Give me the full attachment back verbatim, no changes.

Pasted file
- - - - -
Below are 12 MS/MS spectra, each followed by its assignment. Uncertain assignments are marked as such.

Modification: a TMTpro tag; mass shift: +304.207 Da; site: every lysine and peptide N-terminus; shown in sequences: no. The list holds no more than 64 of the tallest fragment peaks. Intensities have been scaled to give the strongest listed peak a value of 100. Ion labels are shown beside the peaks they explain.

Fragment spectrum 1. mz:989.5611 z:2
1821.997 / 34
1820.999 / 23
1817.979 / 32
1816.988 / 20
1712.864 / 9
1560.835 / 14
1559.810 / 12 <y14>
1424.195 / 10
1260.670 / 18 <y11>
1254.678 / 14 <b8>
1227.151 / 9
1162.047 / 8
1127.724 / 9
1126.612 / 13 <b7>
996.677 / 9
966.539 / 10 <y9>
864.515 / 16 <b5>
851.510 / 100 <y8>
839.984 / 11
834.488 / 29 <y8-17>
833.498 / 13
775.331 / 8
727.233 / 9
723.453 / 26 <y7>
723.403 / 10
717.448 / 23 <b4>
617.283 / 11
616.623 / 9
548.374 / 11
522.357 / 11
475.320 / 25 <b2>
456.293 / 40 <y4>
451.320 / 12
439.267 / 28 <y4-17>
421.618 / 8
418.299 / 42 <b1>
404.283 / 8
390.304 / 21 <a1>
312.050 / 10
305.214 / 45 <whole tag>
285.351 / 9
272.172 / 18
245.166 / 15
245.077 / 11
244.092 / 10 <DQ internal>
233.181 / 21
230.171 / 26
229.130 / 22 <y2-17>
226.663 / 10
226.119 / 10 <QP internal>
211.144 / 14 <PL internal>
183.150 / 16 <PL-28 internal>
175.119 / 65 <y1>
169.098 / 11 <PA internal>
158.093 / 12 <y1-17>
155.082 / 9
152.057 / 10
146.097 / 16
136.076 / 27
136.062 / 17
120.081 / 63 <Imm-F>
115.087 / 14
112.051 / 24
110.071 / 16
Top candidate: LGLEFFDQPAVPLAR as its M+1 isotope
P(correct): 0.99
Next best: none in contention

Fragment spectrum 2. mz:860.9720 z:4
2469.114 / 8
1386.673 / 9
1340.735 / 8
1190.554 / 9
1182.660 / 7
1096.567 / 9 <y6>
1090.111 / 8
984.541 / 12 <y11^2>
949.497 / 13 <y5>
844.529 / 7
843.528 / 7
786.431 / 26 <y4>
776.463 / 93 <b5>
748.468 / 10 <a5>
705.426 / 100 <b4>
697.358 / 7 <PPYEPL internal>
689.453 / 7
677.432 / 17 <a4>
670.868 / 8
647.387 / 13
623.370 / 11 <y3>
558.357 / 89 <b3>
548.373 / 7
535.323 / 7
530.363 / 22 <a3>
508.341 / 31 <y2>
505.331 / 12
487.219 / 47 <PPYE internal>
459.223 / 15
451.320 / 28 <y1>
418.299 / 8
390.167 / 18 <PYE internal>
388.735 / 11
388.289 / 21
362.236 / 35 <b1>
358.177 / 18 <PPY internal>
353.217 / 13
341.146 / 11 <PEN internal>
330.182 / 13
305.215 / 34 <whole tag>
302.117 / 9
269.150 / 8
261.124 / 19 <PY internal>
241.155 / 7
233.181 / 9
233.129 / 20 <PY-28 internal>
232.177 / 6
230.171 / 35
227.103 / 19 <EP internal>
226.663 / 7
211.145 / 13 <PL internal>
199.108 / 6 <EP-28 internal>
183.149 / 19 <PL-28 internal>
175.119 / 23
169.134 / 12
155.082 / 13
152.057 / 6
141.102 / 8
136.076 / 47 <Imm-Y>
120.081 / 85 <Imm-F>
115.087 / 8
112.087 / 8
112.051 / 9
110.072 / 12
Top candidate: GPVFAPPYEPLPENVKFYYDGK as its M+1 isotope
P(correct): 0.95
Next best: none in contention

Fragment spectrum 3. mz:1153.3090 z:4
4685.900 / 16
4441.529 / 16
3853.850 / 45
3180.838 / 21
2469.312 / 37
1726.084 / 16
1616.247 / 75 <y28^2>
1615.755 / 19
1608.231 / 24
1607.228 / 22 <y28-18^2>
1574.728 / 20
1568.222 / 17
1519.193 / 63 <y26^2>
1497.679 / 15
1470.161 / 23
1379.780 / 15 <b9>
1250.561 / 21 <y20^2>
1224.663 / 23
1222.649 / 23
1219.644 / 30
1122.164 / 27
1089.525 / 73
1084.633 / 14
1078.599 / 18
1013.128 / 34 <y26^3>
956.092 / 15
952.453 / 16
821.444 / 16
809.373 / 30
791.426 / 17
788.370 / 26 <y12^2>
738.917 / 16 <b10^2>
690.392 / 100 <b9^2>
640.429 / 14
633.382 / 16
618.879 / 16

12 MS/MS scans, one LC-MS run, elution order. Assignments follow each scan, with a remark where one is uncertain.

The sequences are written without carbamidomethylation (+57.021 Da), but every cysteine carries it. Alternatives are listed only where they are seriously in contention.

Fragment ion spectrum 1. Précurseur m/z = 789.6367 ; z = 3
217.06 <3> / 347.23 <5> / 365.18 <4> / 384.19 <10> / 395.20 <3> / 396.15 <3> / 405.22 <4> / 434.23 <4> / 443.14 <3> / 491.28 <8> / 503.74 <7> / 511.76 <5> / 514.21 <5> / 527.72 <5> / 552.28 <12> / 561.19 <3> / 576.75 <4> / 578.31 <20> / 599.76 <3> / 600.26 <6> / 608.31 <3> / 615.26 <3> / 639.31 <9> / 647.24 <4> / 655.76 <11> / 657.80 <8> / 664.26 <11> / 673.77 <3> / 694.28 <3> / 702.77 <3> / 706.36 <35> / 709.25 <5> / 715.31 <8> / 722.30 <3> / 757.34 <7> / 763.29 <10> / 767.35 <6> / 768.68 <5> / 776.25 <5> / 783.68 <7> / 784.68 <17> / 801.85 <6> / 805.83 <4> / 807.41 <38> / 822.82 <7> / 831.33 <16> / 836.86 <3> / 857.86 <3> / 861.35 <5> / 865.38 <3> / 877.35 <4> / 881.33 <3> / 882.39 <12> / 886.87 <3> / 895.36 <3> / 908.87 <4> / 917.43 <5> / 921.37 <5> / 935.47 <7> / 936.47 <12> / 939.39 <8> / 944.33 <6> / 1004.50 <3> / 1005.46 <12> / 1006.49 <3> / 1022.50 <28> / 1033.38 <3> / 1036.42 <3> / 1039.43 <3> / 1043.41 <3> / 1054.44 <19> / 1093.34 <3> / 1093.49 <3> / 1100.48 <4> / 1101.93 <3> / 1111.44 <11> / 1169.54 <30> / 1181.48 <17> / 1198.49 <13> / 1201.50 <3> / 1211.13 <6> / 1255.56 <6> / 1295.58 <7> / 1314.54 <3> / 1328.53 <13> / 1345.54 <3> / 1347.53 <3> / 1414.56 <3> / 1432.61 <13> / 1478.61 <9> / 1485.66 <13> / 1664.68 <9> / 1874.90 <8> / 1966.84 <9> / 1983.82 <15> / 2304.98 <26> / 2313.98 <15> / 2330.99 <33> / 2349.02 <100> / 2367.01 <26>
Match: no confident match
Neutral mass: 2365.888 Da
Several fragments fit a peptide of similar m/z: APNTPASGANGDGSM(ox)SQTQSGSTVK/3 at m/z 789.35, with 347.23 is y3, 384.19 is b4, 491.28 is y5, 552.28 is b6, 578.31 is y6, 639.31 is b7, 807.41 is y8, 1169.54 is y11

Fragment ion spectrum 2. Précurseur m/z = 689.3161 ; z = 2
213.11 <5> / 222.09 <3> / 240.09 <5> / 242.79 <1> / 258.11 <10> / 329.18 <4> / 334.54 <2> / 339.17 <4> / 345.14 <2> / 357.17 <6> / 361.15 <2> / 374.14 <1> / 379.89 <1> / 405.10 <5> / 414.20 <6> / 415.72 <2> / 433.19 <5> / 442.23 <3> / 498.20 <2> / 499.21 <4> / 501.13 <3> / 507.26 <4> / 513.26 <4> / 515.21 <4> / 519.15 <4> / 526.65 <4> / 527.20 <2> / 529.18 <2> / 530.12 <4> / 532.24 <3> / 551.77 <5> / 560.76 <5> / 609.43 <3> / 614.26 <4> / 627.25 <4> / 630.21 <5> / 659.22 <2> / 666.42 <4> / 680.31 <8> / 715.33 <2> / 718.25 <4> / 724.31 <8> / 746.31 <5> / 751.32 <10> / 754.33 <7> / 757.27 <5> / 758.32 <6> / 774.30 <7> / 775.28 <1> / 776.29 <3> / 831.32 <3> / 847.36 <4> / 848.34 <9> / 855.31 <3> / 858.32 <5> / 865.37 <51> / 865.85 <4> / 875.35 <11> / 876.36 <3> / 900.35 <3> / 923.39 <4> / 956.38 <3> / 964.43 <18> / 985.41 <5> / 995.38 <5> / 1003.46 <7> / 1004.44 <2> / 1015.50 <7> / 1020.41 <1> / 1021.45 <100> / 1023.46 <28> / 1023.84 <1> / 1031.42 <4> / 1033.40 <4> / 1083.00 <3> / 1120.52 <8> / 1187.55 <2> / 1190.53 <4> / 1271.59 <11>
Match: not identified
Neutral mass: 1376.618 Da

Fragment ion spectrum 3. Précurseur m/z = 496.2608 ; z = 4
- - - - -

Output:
Below are 12 MS/MS spectra, each followed by its assignment. Uncertain assignments are marked as such.

Modification: a TMTpro tag; mass shift: +304.207 Da; site: every lysine and peptide N-terminus; shown in sequences: no. The list holds no more than 64 of the tallest fragment peaks. Intensities have been scaled to give the strongest listed peak a value of 100. Ion labels are shown beside the peaks they explain.

Fragment spectrum 1. mz:989.5611 z:2
1821.997 / 34
1820.999 / 23
1817.979 / 32
1816.988 / 20
1712.864 / 9
1560.835 / 14
1559.810 / 12 <y14>
1424.195 / 10
1260.670 / 18 <y11>
1254.678 / 14 <b8>
1227.151 / 9
1162.047 / 8
1127.724 / 9
1126.612 / 13 <b7>
996.677 / 9
966.539 / 10 <y9>
864.515 / 16 <b5>
851.510 / 100 <y8>
839.984 / 11
834.488 / 29 <y8-17>
833.498 / 13
775.331 / 8
727.233 / 9
723.453 / 26 <y7>
723.403 / 10
717.448 / 23 <b4>
617.283 / 11
616.623 / 9
548.374 / 11
522.357 / 11
475.320 / 25 <b2>
456.293 / 40 <y4>
451.320 / 12
439.267 / 28 <y4-17>
421.618 / 8
418.299 / 42 <b1>
404.283 / 8
390.304 / 21 <a1>
312.050 / 10
305.214 / 45 <whole tag>
285.351 / 9
272.172 / 18
245.166 / 15
245.077 / 11
244.092 / 10 <DQ internal>
233.181 / 21
230.171 / 26
229.130 / 22 <y2-17>
226.663 / 10
226.119 / 10 <QP internal>
211.144 / 14 <PL internal>
183.150 / 16 <PL-28 internal>
175.119 / 65 <y1>
169.098 / 11 <PA internal>
158.093 / 12 <y1-17>
155.082 / 9
152.057 / 10
146.097 / 16
136.076 / 27
136.062 / 17
120.081 / 63 <Imm-F>
115.087 / 14
112.051 / 24
110.071 / 16
Top candidate: LGLEFFDQPAVPLAR as its M+1 isotope
P(correct): 0.99
Next best: none in contention

Fragment spectrum 2. mz:860.9720 z:4
2469.114 / 8
1386.673 / 9
1340.735 / 8
1190.554 / 9
1182.660 / 7
1096.567 / 9 <y6>
1090.111 / 8
984.541 / 12 <y11^2>
949.497 / 13 <y5>
844.529 / 7
843.528 / 7
786.431 / 26 <y4>
776.463 / 93 <b5>
748.468 / 10 <a5>
705.426 / 100 <b4>
697.358 / 7 <PPYEPL internal>
689.453 / 7
677.432 / 17 <a4>
670.868 / 8
647.387 / 13
623.370 / 11 <y3>
558.357 / 89 <b3>
548.373 / 7
535.323 / 7
530.363 / 22 <a3>
508.341 / 31 <y2>
505.331 / 12
487.219 / 47 <PPYE internal>
459.223 / 15
451.320 / 28 <y1>
418.299 / 8
390.167 / 18 <PYE internal>
388.735 / 11
388.289 / 21
362.236 / 35 <b1>
358.177 / 18 <PPY internal>
353.217 / 13
341.146 / 11 <PEN internal>
330.182 / 13
305.215 / 34 <whole tag>
302.117 / 9
269.150 / 8
261.124 / 19 <PY internal>
241.155 / 7
233.181 / 9
233.129 / 20 <PY-28 internal>
232.177 / 6
230.171 / 35
227.103 / 19 <EP internal>
226.663 / 7
211.145 / 13 <PL internal>
199.108 / 6 <EP-28 internal>
183.149 / 19 <PL-28 internal>
175.119 / 23
169.134 / 12
155.082 / 13
152.057 / 6
141.102 / 8
136.076 / 47 <Imm-Y>
120.081 / 85 <Imm-F>
115.087 / 8
112.087 / 8
112.051 / 9
110.072 / 12
Top candidate: GPVFAPPYEPLPENVKFYYDGK as its M+1 isotope
P(correct): 0.95
Next best: none in contention

Fragment spectrum 3. mz:1153.3090 z:4
4685.900 / 16
4441.529 / 16
3853.850 / 45
3180.838 / 21
2469.312 / 37
1726.084 / 16
1616.247 / 75 <y28^2>
1615.755 / 19
1608.231 / 24
1607.228 / 22 <y28-18^2>
1574.728 / 20
1568.222 / 17
1519.193 / 63 <y26^2>
1497.679 / 15
1470.161 / 23
1379.780 / 15 <b9>
1250.561 / 21 <y20^2>
1224.663 / 23
1222.649 / 23
1219.644 / 30
1122.164 / 27
1089.525 / 73
1084.633 / 14
1078.599 / 18
1013.128 / 34 <y26^3>
956.092 / 15
952.453 / 16
821.444 / 16
809.373 / 30
791.426 / 17
788.370 / 26 <y12^2>
738.917 / 16 <b10^2>
690.392 / 100 <b9^2>
640.429 / 14
633.382 / 16
618.879 / 16

12 MS/MS scans, one LC-MS run, elution order. Assignments follow each scan, with a remark where one is uncertain.

The sequences are written without carbamidomethylation (+57.021 Da), but every cysteine carries it. Alternatives are listed only where they are seriously in contention.

Fragment ion spectrum 1. Précurseur m/z = 789.6367 ; z = 3
217.06 <3> / 347.23 <5> / 365.18 <4> / 384.19 <10> / 395.20 <3> / 396.15 <3> / 405.22 <4> / 434.23 <4> / 443.14 <3> / 491.28 <8> / 503.74 <7> / 511.76 <5> / 514.21 <5> / 527.72 <5> / 552.28 <12> / 561.19 <3> / 576.75 <4> / 578.31 <20> / 599.76 <3> / 600.26 <6> / 608.31 <3> / 615.26 <3> / 639.31 <9> / 647.24 <4> / 655.76 <11> / 657.80 <8> / 664.26 <11> / 673.77 <3> / 694.28 <3> / 702.77 <3> / 706.36 <35> / 709.25 <5> / 715.31 <8> / 722.30 <3> / 757.34 <7> / 763.29 <10> / 767.35 <6> / 768.68 <5> / 776.25 <5> / 783.68 <7> / 784.68 <17> / 801.85 <6> / 805.83 <4> / 807.41 <38> / 822.82 <7> / 831.33 <16> / 836.86 <3> / 857.86 <3> / 861.35 <5> / 865.38 <3> / 877.35 <4> / 881.33 <3> / 882.39 <12> / 886.87 <3> / 895.36 <3> / 908.87 <4> / 917.43 <5> / 921.37 <5> / 935.47 <7> / 936.47 <12> / 939.39 <8> / 944.33 <6> / 1004.50 <3> / 1005.46 <12> / 1006.49 <3> / 1022.50 <28> / 1033.38 <3> / 1036.42 <3> / 1039.43 <3> / 1043.41 <3> / 1054.44 <19> / 1093.34 <3> / 1093.49 <3> / 1100.48 <4> / 1101.93 <3> / 1111.44 <11> / 1169.54 <30> / 1181.48 <17> / 1198.49 <13> / 1201.50 <3> / 1211.13 <6> / 1255.56 <6> / 1295.58 <7> / 1314.54 <3> / 1328.53 <13> / 1345.54 <3> / 1347.53 <3> / 1414.56 <3> / 1432.61 <13> / 1478.61 <9> / 1485.66 <13> / 1664.68 <9> / 1874.90 <8> / 1966.84 <9> / 1983.82 <15> / 2304.98 <26> / 2313.98 <15> / 2330.99 <33> / 2349.02 <100> / 2367.01 <26>
Match: no confident match
Neutral mass: 2365.888 Da
Several fragments fit a peptide of similar m/z: APNTPASGANGDGSM(ox)SQTQSGSTVK/3 at m/z 789.35, with 347.23 is y3, 384.19 is b4, 491.28 is y5, 552.28 is b6, 578.31 is y6, 639.31 is b7, 807.41 is y8, 1169.54 is y11

Fragment ion spectrum 2. Précurseur m/z = 689.3161 ; z = 2
213.11 <5> / 222.09 <3> / 240.09 <5> / 242.79 <1> / 258.11 <10> / 329.18 <4> / 334.54 <2> / 339.17 <4> / 345.14 <2> / 357.17 <6> / 361.15 <2> / 374.14 <1> / 379.89 <1> / 405.10 <5> / 414.20 <6> / 415.72 <2> / 433.19 <5> / 442.23 <3> / 498.20 <2> / 499.21 <4> / 501.13 <3> / 507.26 <4> / 513.26 <4> / 515.21 <4> / 519.15 <4> / 526.65 <4> / 527.20 <2> / 529.18 <2> / 530.12 <4> / 532.24 <3> / 551.77 <5> / 560.76 <5> / 609.43 <3> / 614.26 <4> / 627.25 <4> / 630.21 <5> / 659.22 <2> / 666.42 <4> / 680.31 <8> / 715.33 <2> / 718.25 <4> / 724.31 <8> / 746.31 <5> / 751.32 <10> / 754.33 <7> / 757.27 <5> / 758.32 <6> / 774.30 <7> / 775.28 <1> / 776.29 <3> / 831.32 <3> / 847.36 <4> / 848.34 <9> / 855.31 <3> / 858.32 <5> / 865.37 <51> / 865.85 <4> / 875.35 <11> / 876.36 <3> / 900.35 <3> / 923.39 <4> / 956.38 <3> / 964.43 <18> / 985.41 <5> / 995.38 <5> / 1003.46 <7> / 1004.44 <2> / 1015.50 <7> / 1020.41 <1> / 1021.45 <100> / 1023.46 <28> / 1023.84 <1> / 1031.42 <4> / 1033.40 <4> / 1083.00 <3> / 1120.52 <8> / 1187.55 <2> / 1190.53 <4> / 1271.59 <11>
Match: not identified
Neutral mass: 1376.618 Da

Fragment ion spectrum 3. Précurseur m/z = 496.2608 ; z = 4